March 3, 2006
LIAT Pilots Sickout Disrupts Air Travel

A sickout by LIAT’s pilots early Wednesday morning left several of its passengers stranded at the E.T Joshua airport.

Some passengers who traffic goods in Trinidad and Tobago vented feelings of anger, claiming the industrial action was surely going to disrupt their business, while another passenger lamented that she was hurrying to get back to New York before a snow storm that was predicted to pass yesterday.


LIAT’s Chief Executive Officer, Garry Cullen, in a press release apologized for the disruption.

He stated: “The majority of LIAT’S flights have to be cancelled due to the nonavailability of pilots who called in sick and were not available for their rostered flying duties.

“We apologize to our customers for this great inconvenience and assure them that everything possible will be done to accommodate them on other services,” Cullen stated.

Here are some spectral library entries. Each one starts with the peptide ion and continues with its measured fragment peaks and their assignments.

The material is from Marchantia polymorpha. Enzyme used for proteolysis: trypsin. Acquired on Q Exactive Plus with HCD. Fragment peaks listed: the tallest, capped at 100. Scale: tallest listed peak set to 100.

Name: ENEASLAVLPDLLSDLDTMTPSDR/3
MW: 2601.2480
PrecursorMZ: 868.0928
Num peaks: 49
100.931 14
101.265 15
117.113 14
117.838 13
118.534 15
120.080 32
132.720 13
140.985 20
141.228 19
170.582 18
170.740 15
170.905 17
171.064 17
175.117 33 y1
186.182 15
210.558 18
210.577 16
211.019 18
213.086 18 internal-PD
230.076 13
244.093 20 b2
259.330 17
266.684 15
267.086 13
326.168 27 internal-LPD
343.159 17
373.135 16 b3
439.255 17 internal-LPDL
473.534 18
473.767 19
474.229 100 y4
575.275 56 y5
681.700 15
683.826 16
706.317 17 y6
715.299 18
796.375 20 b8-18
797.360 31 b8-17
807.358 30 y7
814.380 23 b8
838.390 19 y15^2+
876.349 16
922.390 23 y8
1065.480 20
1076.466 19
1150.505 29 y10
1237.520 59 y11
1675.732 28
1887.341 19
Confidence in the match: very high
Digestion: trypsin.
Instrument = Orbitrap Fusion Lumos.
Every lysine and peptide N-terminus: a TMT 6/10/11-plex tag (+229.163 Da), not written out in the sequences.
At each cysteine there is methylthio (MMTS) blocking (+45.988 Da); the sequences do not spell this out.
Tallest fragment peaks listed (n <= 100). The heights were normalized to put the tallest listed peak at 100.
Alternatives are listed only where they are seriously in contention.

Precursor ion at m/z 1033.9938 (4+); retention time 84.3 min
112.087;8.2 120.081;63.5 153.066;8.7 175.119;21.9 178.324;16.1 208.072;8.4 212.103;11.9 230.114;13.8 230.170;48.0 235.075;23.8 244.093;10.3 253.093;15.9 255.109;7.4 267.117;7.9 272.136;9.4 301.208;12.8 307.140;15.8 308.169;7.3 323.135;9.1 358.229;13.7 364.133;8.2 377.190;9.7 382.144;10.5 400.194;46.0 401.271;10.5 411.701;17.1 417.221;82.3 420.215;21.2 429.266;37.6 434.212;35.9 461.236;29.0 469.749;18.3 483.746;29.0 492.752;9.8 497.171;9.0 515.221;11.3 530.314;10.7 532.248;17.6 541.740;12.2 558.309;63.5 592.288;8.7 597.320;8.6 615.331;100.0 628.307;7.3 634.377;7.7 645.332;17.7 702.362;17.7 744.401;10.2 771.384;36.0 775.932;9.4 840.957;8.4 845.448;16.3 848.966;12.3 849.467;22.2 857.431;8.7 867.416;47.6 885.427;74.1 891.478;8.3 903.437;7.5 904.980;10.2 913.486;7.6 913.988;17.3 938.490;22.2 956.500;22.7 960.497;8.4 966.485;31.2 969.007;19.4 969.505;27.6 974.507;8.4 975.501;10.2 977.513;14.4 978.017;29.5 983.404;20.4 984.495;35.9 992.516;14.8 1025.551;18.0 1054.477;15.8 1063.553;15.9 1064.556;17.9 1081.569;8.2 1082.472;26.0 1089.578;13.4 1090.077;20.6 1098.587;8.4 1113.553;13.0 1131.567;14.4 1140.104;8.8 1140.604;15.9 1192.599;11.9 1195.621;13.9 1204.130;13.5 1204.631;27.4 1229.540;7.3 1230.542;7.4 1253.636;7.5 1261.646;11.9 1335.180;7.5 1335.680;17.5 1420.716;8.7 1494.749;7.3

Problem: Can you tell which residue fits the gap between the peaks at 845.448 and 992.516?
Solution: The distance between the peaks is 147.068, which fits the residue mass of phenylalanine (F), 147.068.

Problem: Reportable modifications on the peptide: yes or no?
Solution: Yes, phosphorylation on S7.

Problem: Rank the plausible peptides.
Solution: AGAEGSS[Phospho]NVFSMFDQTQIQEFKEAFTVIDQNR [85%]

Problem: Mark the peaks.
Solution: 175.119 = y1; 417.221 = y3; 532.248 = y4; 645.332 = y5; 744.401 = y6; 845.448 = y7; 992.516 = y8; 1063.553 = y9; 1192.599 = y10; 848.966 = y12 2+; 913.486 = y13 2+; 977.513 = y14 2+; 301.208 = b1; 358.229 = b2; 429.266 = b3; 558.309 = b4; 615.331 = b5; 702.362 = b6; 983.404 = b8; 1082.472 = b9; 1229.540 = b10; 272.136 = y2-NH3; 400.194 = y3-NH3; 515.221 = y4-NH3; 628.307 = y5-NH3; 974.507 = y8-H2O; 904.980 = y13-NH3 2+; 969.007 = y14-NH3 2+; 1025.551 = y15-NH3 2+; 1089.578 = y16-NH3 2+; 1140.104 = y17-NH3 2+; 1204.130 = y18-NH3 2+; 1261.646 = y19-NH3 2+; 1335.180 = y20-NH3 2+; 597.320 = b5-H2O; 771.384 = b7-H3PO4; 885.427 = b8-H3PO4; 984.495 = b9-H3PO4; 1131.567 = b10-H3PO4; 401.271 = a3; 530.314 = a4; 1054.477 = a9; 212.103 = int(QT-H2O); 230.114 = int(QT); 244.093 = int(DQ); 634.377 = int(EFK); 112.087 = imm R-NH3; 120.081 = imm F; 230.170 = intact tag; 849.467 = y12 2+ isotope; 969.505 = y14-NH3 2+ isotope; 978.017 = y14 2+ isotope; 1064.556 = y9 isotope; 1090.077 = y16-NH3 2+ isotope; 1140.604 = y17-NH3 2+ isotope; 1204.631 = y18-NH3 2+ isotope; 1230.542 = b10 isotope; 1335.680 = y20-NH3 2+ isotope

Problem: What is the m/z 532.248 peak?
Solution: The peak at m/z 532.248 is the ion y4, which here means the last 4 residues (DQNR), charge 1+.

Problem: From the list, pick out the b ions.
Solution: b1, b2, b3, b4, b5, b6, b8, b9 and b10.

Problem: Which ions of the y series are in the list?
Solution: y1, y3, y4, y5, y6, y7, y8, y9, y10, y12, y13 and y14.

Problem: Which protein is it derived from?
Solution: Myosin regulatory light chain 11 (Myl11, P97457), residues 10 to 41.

LIAT’s local manager Dominic Patterson declined from giving a comment, instead he gave a copy of Cullen’s press release.

“I feel real bad about this because I have been using LIAT since I started trafficking in 1978.We goods down in Trinidad right now offloading and nobody to take care of them. If anything happen they responsible for it,” said Shirley Bailey, an irate trafficker.

“I spend thousands of dollars and now nobody there to take care of it. It is this morning when I reach here I hear they say LIAT on strike,” said Joey Allen who claimed she has been travelling with LIAT for more than 30 years, adding that LIAT has left her in the dark. She said she sells potatoes, bananas and plantain.

“I’m feeling bad right now because when I reach in Trinidad they could tell me that they don’t get the load. So I running at a loss right now,” said Allen.

LIAT made arrangements later that morning for passengers to travel aboard Caribbean Star.

BBC Caribbean said one company official stated the pilots were hoping to push Liat into negotiating higher wages.

It further stated that the pilots were the only employee group not to sign a three-year wage agreement in July 2005.